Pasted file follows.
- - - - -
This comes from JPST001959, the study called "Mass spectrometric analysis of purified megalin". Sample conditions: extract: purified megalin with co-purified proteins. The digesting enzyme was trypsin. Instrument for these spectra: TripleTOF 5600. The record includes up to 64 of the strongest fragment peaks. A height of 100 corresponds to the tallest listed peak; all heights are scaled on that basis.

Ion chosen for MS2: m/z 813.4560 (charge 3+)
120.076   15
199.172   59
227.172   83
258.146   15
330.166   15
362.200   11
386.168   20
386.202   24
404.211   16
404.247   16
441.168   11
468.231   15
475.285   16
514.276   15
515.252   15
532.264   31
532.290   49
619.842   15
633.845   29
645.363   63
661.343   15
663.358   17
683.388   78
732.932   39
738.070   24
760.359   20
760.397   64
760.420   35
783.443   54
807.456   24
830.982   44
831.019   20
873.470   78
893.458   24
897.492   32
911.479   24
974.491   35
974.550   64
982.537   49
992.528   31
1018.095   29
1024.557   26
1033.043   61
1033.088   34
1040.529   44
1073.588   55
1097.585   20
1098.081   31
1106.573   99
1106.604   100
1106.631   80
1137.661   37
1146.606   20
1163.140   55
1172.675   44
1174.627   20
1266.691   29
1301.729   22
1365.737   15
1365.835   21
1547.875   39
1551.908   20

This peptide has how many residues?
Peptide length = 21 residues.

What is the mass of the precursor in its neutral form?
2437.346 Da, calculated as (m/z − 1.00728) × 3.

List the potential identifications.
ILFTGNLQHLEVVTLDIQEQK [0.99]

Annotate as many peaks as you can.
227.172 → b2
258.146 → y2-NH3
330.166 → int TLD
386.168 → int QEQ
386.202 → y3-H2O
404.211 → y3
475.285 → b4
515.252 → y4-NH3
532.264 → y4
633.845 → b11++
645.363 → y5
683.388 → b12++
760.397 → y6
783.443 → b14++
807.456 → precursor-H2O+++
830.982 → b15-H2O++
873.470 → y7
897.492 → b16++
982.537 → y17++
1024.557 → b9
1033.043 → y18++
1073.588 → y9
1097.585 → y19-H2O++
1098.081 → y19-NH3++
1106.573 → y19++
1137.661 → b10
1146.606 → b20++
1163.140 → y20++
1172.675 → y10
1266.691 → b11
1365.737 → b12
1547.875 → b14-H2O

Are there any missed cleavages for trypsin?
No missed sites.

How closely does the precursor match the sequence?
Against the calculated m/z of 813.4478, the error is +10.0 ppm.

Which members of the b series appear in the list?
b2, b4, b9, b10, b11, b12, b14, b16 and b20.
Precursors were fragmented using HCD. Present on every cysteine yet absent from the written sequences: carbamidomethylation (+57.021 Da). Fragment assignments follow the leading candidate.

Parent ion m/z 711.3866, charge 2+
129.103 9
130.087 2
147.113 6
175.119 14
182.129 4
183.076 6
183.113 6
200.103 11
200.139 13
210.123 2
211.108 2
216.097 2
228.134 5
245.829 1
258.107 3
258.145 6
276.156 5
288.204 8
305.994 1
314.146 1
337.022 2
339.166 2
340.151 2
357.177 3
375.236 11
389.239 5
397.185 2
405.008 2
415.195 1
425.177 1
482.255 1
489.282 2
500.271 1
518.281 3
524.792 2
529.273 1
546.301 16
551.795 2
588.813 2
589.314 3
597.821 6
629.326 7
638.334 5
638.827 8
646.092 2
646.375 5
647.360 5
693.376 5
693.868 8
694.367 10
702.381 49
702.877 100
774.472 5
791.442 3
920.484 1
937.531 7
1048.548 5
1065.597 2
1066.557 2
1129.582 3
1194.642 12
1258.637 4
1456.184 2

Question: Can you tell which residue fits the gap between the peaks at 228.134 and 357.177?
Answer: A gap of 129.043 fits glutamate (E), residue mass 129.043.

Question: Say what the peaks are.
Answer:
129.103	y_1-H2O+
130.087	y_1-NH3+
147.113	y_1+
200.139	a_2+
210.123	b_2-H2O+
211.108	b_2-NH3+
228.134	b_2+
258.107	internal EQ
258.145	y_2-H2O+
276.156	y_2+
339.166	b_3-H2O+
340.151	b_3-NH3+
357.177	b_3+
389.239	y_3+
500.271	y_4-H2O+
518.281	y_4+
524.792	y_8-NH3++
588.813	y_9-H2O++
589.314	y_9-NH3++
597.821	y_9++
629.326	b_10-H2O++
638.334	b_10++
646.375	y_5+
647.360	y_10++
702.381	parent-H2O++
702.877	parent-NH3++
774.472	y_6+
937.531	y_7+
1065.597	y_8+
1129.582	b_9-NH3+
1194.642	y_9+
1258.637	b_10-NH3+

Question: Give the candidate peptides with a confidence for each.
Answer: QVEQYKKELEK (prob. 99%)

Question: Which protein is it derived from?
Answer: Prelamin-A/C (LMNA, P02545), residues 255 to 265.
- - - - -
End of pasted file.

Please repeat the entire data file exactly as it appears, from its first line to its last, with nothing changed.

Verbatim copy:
This comes from JPST001959, the study called "Mass spectrometric analysis of purified megalin". Sample conditions: extract: purified megalin with co-purified proteins. The digesting enzyme was trypsin. Instrument for these spectra: TripleTOF 5600. The record includes up to 64 of the strongest fragment peaks. A height of 100 corresponds to the tallest listed peak; all heights are scaled on that basis.

Ion chosen for MS2: m/z 813.4560 (charge 3+)
120.076   15
199.172   59
227.172   83
258.146   15
330.166   15
362.200   11
386.168   20
386.202   24
404.211   16
404.247   16
441.168   11
468.231   15
475.285   16
514.276   15
515.252   15
532.264   31
532.290   49
619.842   15
633.845   29
645.363   63
661.343   15
663.358   17
683.388   78
732.932   39
738.070   24
760.359   20
760.397   64
760.420   35
783.443   54
807.456   24
830.982   44
831.019   20
873.470   78
893.458   24
897.492   32
911.479   24
974.491   35
974.550   64
982.537   49
992.528   31
1018.095   29
1024.557   26
1033.043   61
1033.088   34
1040.529   44
1073.588   55
1097.585   20
1098.081   31
1106.573   99
1106.604   100
1106.631   80
1137.661   37
1146.606   20
1163.140   55
1172.675   44
1174.627   20
1266.691   29
1301.729   22
1365.737   15
1365.835   21
1547.875   39
1551.908   20

This peptide has how many residues?
Peptide length = 21 residues.

What is the mass of the precursor in its neutral form?
2437.346 Da, calculated as (m/z − 1.00728) × 3.

List the potential identifications.
ILFTGNLQHLEVVTLDIQEQK [0.99]

Annotate as many peaks as you can.
227.172 → b2
258.146 → y2-NH3
330.166 → int TLD
386.168 → int QEQ
386.202 → y3-H2O
404.211 → y3
475.285 → b4
515.252 → y4-NH3
532.264 → y4
633.845 → b11++
645.363 → y5
683.388 → b12++
760.397 → y6
783.443 → b14++
807.456 → precursor-H2O+++
830.982 → b15-H2O++
873.470 → y7
897.492 → b16++
982.537 → y17++
1024.557 → b9
1033.043 → y18++
1073.588 → y9
1097.585 → y19-H2O++
1098.081 → y19-NH3++
1106.573 → y19++
1137.661 → b10
1146.606 → b20++
1163.140 → y20++
1172.675 → y10
1266.691 → b11
1365.737 → b12
1547.875 → b14-H2O

Are there any missed cleavages for trypsin?
No missed sites.

How closely does the precursor match the sequence?
Against the calculated m/z of 813.4478, the error is +10.0 ppm.

Which members of the b series appear in the list?
b2, b4, b9, b10, b11, b12, b14, b16 and b20.
Precursors were fragmented using HCD. Present on every cysteine yet absent from the written sequences: carbamidomethylation (+57.021 Da). Fragment assignments follow the leading candidate.

Parent ion m/z 711.3866, charge 2+
129.103 9
130.087 2
147.113 6
175.119 14
182.129 4
183.076 6
183.113 6
200.103 11
200.139 13
210.123 2
211.108 2
216.097 2
228.134 5
245.829 1
258.107 3
258.145 6
276.156 5
288.204 8
305.994 1
314.146 1
337.022 2
339.166 2
340.151 2
357.177 3
375.236 11
389.239 5
397.185 2
405.008 2
415.195 1
425.177 1
482.255 1
489.282 2
500.271 1
518.281 3
524.792 2
529.273 1
546.301 16
551.795 2
588.813 2
589.314 3
597.821 6
629.326 7
638.334 5
638.827 8
646.092 2
646.375 5
647.360 5
693.376 5
693.868 8
694.367 10
702.381 49
702.877 100
774.472 5
791.442 3
920.484 1
937.531 7
1048.548 5
1065.597 2
1066.557 2
1129.582 3
1194.642 12
1258.637 4
1456.184 2

Question: Can you tell which residue fits the gap between the peaks at 228.134 and 357.177?
Answer: A gap of 129.043 fits glutamate (E), residue mass 129.043.

Question: Say what the peaks are.
Answer:
129.103	y_1-H2O+
130.087	y_1-NH3+
147.113	y_1+
200.139	a_2+
210.123	b_2-H2O+
211.108	b_2-NH3+
228.134	b_2+
258.107	internal EQ
258.145	y_2-H2O+
276.156	y_2+
339.166	b_3-H2O+
340.151	b_3-NH3+
357.177	b_3+
389.239	y_3+
500.271	y_4-H2O+
518.281	y_4+
524.792	y_8-NH3++
588.813	y_9-H2O++
589.314	y_9-NH3++
597.821	y_9++
629.326	b_10-H2O++
638.334	b_10++
646.375	y_5+
647.360	y_10++
702.381	parent-H2O++
702.877	parent-NH3++
774.472	y_6+
937.531	y_7+
1065.597	y_8+
1129.582	b_9-NH3+
1194.642	y_9+
1258.637	b_10-NH3+

Question: Give the candidate peptides with a confidence for each.
Answer: QVEQYKKELEK (prob. 99%)

Question: Which protein is it derived from?
Answer: Prelamin-A/C (LMNA, P02545), residues 255 to 265.